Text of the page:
I’m going to discuss methods of presenting your work through a case study of ‘Nextr‘, a German public transport live guide for iOS created by Marcus Wermuth.
The main purpose of this discussion is twofold; firstly (and primarily) to demonstrate methods of presenting your work via mediums other than the one a product is designed to run. In this instance the product is an iPhone app and yet you can see it working without accessing the actual app. Secondly, this particular product is a good example of how to promote digital work with a consistent footprint across a range of platforms designed to improve the visibility of your work.
We’ll start with the latter because it’s an easy one to discuss and the example used sets the context nicely for the first point.
Below is a list of all the paces I found Nextr on the web. All from a simple Google search:
- Web: http://www.nextr.info/
- Design Fridge: http://www.designfridge.co.uk/inspiration/clean/nextr
- Oberhaeuser.info: http://www.oberhaeuser.info/nextr-iphone-app
- Vimeo: https://vimeo.com/64794635
- Behance: http://www.behance.net/gallery/nextr-app-public-transportation-guidance/7121205
- Facebook: https://www.facebook.com/nextr.info
- Dribble: http://dribbble.com/shots/907743-nextr-app-landing-page
- Twitter: https://twitter.com/nextrinfo
The majority of this presence the creator (or owning company) has created themselves to promote the product. Each of the above presences does a slightly different job and has been listed in the order they appeared from the Google search.
Looking at the order you might be surprised at the bottom four. The big social networks of Facebook and Twitter are very low. So too are Behance and Dribble (similar to Behance). Whilst it is important to engage potential users on social networks as you have access to the largest people database in the world, you can not simply rely on it to market your product for you.
Clearly, the best presence you can have is your own website(s) that promote the product and do little else. This is because with a dedicated website you have the power to provide the websites metadata, content, structure & semantics which are all things the Google search engine and its web crawlers like. This process is known as SEO (Search Engine Optimisation) and this in itself is a subject that has companies setup just for sorting out other companies, brands, products and services ranking in search engine results!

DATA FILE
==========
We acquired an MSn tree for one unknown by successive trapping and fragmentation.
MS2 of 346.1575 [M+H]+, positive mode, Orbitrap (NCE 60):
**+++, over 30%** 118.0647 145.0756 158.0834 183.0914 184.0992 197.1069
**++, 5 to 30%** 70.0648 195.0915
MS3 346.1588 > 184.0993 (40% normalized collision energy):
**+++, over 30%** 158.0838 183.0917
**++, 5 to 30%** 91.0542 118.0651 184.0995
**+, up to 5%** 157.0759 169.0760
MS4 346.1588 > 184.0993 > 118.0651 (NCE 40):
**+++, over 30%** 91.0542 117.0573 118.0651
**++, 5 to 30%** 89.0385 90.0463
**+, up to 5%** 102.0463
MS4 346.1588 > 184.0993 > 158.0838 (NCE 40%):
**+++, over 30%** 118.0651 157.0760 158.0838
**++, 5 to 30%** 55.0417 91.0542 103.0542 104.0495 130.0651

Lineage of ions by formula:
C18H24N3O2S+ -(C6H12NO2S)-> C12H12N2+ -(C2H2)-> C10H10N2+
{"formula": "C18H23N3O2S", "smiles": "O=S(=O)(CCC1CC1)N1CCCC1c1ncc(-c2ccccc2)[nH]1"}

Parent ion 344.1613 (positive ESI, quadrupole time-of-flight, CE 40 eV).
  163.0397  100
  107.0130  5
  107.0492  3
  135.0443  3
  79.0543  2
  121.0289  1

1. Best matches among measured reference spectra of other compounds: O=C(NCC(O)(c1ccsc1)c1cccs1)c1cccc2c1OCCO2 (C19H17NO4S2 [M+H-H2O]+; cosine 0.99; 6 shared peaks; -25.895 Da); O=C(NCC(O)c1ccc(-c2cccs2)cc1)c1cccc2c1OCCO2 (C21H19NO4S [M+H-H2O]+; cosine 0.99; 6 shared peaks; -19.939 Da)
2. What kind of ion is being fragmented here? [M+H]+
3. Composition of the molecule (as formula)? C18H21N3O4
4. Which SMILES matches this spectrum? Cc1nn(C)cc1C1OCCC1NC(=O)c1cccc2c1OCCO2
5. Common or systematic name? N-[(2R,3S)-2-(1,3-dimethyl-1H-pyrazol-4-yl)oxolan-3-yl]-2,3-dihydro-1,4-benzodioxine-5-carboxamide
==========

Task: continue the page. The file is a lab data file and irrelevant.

There is a clear message here. Promote your work/product in as many places as appropriate (you decide which platforms to use based on who it’s for and what it is) but don’t just rely on social networking or showcase sites; you need take ownership of promotion with a bespoke website. This website can simply be a single page with a concise description, images, videos (is appropriate) and links to the other places it appears (social networks, showcase sites, etc.).
Obviously, if you didn’t create the dedicated web presence then the showcase and social network pages would be higher but consider for a moment that your product is called something less distinctive than ‘Nextr’. Take my ‘Experiment 2’ for example: It’s called Breeze.
There are going to be a LOT of web hits for this name. In fact, the domain ‘breeze.com’ and ‘breeze.co.uk’ have already been taken (unsurprisingly) and ‘breezeapp.com’ has actually gone too! Thankfully the domain name doesn’t have a detrimental effect on SEO but it would certainly be nice to have something short, relevant and memorable for marketing purposes.
Coming back to my original point, if your product is named after something else then the chances are, if you rely on social network and showcase sites, if searched for on Google, you probably wouldn’t make the first page.
There is a great deal more you can do but all this can be done for free (discounting the hosting for the web site/page) and doing these things will give your product good visibility and is your first step up the ladder!
Now onto the fun stuff. An example of how to present your work.
We’re going to use ‘Nextr’ as an example of how to present your concepts. Head over to Behance and check out the entry for this app.
I’ve broken this down into sections (to match the structure of the Behance portfolio), analyzed it and numbered them accordingly (see below):